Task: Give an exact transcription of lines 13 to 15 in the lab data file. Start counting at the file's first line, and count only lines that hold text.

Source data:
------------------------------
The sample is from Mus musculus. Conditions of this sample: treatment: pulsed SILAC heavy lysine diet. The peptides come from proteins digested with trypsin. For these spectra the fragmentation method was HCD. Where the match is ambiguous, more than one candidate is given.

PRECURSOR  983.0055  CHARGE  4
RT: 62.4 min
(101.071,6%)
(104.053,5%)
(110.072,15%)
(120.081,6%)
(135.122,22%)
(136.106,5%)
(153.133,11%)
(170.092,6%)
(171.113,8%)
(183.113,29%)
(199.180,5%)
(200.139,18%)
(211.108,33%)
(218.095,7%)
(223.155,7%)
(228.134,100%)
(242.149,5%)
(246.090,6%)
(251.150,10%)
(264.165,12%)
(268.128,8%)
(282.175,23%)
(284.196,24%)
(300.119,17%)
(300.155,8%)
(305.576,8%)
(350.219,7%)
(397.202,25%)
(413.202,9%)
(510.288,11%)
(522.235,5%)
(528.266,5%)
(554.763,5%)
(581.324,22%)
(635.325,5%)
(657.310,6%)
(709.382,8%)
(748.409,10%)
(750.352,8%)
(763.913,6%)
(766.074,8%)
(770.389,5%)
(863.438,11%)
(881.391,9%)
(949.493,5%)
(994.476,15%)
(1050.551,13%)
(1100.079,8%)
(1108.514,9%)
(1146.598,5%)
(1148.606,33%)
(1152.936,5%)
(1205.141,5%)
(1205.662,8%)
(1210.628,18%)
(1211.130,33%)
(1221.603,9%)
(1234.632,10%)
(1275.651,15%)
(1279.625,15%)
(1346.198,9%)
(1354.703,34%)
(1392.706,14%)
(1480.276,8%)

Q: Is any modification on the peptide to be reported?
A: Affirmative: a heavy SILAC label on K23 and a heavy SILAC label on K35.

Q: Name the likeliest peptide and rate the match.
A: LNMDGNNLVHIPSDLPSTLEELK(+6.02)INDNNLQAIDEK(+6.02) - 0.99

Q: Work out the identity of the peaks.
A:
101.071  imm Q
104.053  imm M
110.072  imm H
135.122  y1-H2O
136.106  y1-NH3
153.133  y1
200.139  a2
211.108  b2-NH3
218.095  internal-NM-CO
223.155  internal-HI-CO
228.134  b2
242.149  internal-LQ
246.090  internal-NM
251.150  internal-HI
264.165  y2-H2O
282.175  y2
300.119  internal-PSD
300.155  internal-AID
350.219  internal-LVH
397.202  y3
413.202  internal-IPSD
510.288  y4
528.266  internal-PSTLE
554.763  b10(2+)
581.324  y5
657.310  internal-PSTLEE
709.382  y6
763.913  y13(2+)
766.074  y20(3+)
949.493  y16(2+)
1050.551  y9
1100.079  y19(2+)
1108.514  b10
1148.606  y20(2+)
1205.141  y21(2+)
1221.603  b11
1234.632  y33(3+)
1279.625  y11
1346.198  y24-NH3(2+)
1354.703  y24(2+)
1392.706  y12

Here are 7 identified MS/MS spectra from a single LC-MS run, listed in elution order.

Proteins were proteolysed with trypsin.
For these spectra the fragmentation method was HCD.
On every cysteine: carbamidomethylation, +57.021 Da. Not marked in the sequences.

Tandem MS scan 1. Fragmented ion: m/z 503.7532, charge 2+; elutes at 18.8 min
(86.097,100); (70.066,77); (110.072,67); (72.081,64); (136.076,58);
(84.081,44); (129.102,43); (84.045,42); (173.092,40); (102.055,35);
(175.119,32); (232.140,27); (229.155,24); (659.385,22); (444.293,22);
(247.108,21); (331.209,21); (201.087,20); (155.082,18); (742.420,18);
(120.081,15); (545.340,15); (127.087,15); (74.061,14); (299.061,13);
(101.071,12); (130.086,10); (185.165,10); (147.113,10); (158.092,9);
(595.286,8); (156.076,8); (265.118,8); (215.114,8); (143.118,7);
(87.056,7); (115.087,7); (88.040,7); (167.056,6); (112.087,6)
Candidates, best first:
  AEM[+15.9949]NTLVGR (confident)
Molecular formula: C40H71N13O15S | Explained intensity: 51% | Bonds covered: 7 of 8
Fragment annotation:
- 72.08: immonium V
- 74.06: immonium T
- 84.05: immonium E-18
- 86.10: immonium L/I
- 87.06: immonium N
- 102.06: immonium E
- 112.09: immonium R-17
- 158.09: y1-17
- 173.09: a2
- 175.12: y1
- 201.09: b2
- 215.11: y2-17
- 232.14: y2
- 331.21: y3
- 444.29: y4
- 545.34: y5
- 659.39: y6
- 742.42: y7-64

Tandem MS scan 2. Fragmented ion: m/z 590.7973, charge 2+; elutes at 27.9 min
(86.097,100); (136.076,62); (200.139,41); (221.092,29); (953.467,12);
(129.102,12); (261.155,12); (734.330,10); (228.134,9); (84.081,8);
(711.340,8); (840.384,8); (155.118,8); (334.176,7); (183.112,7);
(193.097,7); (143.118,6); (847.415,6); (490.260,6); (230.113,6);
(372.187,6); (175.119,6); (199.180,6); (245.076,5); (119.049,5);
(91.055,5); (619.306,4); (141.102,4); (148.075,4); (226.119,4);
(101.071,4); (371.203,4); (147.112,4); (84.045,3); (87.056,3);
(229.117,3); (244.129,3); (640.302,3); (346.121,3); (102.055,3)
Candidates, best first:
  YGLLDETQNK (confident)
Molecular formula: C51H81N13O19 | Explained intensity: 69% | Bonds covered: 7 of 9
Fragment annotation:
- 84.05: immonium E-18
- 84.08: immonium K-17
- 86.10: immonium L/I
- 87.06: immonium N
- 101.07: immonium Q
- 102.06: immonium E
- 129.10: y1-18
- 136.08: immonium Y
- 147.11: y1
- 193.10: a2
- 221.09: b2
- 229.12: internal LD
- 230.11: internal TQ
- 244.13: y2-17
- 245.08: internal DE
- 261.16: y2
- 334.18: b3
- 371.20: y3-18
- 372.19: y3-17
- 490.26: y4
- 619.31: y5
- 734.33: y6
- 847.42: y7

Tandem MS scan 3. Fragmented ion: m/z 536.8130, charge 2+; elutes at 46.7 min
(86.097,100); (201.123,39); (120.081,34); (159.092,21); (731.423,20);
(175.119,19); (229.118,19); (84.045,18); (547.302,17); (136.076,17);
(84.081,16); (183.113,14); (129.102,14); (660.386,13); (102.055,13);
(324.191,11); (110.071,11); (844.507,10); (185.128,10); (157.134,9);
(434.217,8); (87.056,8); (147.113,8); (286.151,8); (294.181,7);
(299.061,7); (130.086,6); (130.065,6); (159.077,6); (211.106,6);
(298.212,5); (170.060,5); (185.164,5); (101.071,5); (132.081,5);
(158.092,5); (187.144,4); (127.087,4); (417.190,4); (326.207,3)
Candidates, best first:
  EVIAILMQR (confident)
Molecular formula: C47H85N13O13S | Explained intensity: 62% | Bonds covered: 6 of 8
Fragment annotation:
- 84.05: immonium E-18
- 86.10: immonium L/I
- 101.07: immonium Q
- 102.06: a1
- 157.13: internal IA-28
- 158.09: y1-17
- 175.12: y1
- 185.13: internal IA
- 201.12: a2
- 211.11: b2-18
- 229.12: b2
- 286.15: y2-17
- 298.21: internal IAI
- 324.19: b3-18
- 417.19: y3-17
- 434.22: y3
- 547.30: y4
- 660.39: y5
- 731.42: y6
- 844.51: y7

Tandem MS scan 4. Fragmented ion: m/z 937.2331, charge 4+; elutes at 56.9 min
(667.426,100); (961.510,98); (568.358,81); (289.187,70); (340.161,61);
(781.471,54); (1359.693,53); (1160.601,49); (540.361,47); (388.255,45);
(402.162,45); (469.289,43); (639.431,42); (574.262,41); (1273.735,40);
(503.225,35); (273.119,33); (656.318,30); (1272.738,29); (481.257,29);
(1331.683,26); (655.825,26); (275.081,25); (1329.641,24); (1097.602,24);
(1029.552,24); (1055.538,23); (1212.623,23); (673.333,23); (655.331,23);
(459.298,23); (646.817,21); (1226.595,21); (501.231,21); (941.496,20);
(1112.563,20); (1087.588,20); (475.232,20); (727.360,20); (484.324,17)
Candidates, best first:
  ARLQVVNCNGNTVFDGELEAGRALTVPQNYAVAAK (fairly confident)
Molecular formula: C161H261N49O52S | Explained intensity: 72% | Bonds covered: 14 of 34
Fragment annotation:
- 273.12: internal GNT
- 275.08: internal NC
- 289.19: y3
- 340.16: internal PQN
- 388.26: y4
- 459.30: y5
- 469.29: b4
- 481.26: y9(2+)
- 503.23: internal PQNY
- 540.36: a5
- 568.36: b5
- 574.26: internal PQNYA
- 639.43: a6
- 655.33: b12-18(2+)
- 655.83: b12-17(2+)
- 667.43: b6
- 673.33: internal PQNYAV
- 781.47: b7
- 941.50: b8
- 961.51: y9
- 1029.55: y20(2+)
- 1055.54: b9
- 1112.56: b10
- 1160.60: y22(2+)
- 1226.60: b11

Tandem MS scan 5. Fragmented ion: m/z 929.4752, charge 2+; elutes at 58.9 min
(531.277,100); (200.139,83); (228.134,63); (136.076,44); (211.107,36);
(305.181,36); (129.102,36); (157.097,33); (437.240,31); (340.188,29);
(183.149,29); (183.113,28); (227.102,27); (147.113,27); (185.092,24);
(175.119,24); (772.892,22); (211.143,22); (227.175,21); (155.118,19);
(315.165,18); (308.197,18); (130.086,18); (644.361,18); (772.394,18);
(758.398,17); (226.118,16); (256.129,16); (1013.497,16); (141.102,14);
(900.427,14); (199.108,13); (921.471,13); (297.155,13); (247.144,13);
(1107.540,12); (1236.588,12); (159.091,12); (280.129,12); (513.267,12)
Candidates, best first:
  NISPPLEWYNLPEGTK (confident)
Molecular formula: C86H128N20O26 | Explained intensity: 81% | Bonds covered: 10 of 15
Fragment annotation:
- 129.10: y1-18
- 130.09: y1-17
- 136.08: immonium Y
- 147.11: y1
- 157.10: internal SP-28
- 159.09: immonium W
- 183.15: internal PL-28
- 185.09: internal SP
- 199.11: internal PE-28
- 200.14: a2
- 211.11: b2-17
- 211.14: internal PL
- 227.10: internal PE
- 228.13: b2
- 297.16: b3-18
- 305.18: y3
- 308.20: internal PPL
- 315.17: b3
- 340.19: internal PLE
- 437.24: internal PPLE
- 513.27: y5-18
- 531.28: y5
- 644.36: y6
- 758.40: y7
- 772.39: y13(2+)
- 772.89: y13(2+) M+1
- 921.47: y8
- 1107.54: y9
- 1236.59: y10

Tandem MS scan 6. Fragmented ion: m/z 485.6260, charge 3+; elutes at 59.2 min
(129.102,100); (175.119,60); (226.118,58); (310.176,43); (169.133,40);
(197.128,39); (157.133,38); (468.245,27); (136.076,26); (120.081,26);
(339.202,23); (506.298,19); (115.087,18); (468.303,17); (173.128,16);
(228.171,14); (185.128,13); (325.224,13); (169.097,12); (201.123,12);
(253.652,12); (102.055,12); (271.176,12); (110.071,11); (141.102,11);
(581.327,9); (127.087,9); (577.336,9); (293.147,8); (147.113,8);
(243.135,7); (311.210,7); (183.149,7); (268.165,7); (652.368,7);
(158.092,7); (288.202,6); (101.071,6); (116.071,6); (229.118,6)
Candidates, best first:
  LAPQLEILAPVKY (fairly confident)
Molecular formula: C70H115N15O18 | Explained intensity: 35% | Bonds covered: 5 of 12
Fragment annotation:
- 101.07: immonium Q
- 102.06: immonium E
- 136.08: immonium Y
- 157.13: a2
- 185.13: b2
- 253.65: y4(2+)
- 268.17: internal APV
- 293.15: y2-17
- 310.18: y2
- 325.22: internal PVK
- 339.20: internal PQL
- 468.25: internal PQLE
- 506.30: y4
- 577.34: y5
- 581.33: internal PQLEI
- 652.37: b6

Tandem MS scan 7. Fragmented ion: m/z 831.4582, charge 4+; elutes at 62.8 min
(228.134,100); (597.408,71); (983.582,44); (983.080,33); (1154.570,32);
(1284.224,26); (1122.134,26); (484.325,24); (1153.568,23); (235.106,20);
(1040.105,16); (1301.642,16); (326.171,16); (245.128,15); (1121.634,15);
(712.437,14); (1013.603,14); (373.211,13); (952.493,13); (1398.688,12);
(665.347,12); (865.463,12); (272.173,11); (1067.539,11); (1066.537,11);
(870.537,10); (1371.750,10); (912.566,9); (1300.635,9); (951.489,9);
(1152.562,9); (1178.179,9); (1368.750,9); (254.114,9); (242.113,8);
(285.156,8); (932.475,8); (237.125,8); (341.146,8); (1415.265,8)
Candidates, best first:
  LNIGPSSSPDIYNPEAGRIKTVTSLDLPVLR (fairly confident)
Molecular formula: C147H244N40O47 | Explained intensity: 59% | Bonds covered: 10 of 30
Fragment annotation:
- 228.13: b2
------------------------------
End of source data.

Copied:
(183.113,29%)
(199.180,5%)
(200.139,18%)